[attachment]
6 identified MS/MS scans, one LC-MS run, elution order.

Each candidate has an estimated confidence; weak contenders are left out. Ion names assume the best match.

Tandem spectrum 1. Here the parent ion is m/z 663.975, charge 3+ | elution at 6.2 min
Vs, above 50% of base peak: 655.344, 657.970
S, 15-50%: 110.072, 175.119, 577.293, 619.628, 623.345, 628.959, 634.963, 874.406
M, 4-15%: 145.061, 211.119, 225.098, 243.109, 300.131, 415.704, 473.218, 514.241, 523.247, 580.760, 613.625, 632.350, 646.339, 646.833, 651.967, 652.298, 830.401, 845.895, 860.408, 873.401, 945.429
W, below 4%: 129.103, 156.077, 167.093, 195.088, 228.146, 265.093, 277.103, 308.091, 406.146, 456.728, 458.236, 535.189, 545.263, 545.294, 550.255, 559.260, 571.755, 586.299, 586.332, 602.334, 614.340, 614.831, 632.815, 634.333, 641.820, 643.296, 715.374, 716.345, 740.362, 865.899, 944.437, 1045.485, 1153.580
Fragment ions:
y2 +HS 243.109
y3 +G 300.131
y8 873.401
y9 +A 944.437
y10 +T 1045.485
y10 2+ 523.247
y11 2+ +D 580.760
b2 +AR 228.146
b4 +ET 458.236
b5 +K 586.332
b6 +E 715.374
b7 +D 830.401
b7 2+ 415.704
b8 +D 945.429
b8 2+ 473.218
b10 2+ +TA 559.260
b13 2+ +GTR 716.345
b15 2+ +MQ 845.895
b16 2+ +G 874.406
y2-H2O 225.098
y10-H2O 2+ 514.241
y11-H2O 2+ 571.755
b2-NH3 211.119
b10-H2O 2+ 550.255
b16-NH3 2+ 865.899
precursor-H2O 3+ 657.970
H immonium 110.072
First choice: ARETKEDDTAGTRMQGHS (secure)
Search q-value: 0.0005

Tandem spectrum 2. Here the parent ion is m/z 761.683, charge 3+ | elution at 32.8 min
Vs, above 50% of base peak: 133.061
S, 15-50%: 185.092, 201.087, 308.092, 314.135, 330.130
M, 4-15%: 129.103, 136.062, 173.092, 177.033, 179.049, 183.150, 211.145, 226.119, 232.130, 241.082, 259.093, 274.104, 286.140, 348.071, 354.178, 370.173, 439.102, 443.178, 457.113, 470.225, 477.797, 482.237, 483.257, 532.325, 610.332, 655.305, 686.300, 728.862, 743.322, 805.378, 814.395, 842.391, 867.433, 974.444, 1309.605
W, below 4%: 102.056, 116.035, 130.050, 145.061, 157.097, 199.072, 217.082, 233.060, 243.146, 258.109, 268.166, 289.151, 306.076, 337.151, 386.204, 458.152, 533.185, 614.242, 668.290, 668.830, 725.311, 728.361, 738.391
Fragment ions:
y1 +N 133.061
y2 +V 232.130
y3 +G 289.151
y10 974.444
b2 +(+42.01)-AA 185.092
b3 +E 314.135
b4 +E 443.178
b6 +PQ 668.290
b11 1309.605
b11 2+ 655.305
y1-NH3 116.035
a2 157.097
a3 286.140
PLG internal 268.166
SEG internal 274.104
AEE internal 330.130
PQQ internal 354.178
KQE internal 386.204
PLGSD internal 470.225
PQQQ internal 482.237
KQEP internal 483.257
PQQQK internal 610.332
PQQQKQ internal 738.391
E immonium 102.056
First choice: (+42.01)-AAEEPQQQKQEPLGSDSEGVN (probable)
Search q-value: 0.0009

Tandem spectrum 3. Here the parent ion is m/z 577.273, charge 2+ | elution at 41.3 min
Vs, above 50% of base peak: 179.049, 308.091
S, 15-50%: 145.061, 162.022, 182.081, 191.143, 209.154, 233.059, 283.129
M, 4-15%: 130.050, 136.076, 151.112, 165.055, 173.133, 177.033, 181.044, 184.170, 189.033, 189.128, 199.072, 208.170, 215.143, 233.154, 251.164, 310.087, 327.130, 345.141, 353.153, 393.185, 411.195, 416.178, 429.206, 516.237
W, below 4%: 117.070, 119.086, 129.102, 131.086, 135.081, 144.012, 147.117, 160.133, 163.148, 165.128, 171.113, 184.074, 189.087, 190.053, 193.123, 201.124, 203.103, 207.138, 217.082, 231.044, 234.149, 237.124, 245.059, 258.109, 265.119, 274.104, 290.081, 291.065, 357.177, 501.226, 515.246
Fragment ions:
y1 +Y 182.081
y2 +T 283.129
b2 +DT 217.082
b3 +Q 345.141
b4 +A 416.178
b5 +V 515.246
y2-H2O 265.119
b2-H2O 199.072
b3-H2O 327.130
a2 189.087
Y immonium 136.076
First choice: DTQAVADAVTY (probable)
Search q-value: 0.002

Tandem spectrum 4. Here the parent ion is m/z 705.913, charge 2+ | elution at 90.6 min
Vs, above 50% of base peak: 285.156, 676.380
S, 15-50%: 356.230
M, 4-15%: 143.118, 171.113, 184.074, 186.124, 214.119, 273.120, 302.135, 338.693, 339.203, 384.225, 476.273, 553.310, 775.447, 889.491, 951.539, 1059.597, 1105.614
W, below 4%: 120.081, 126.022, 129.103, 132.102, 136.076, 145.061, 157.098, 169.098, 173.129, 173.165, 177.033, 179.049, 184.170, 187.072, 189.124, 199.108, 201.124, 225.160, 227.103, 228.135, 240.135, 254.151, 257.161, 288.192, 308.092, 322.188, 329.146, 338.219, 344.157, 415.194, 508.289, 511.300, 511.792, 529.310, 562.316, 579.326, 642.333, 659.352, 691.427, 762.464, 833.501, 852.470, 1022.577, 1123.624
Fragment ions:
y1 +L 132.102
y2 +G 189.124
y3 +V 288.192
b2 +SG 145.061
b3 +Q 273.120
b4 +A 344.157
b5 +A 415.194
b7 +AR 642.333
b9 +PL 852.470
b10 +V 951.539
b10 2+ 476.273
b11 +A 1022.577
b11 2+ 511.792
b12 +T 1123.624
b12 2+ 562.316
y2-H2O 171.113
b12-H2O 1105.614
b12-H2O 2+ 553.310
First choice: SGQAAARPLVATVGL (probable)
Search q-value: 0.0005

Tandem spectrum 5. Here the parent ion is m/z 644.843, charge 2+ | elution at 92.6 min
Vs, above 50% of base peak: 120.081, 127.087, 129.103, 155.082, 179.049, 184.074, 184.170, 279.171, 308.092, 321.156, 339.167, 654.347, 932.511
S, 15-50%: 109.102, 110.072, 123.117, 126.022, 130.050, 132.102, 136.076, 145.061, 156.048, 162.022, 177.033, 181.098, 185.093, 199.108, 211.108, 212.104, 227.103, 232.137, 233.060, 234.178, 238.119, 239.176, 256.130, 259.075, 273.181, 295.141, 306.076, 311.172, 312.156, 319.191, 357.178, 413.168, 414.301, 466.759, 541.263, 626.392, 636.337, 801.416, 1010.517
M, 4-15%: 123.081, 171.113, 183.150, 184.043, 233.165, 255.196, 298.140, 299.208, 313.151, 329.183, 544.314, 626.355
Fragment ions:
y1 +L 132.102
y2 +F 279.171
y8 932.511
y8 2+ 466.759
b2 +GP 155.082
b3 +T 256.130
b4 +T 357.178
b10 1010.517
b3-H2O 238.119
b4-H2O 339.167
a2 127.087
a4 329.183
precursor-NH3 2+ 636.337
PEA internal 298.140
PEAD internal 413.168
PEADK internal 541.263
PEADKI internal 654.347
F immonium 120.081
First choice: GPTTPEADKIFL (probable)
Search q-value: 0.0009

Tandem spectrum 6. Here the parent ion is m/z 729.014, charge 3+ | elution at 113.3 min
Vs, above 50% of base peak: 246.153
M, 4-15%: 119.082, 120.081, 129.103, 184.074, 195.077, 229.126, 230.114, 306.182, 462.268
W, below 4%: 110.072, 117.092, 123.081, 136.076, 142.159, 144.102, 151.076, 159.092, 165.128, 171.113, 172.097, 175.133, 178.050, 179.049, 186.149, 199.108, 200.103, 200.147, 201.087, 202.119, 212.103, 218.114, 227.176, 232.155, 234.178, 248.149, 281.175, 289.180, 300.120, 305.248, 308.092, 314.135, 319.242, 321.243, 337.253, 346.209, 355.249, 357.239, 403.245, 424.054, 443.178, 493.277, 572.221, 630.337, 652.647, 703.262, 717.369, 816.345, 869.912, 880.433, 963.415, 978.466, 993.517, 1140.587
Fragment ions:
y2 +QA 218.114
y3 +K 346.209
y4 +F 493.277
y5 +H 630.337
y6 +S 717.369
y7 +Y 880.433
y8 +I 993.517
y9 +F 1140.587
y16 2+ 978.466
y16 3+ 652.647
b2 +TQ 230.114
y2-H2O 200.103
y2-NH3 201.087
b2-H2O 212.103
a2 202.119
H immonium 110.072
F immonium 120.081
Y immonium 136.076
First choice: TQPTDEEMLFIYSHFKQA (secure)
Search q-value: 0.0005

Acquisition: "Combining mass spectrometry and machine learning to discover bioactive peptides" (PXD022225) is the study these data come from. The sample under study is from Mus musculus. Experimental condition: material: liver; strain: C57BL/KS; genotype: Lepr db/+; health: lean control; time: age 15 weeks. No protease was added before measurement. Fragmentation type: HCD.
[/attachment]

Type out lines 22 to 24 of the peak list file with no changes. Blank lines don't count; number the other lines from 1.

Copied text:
b8 +D 945.429
b8 2+ 473.218
b10 2+ +TA 559.260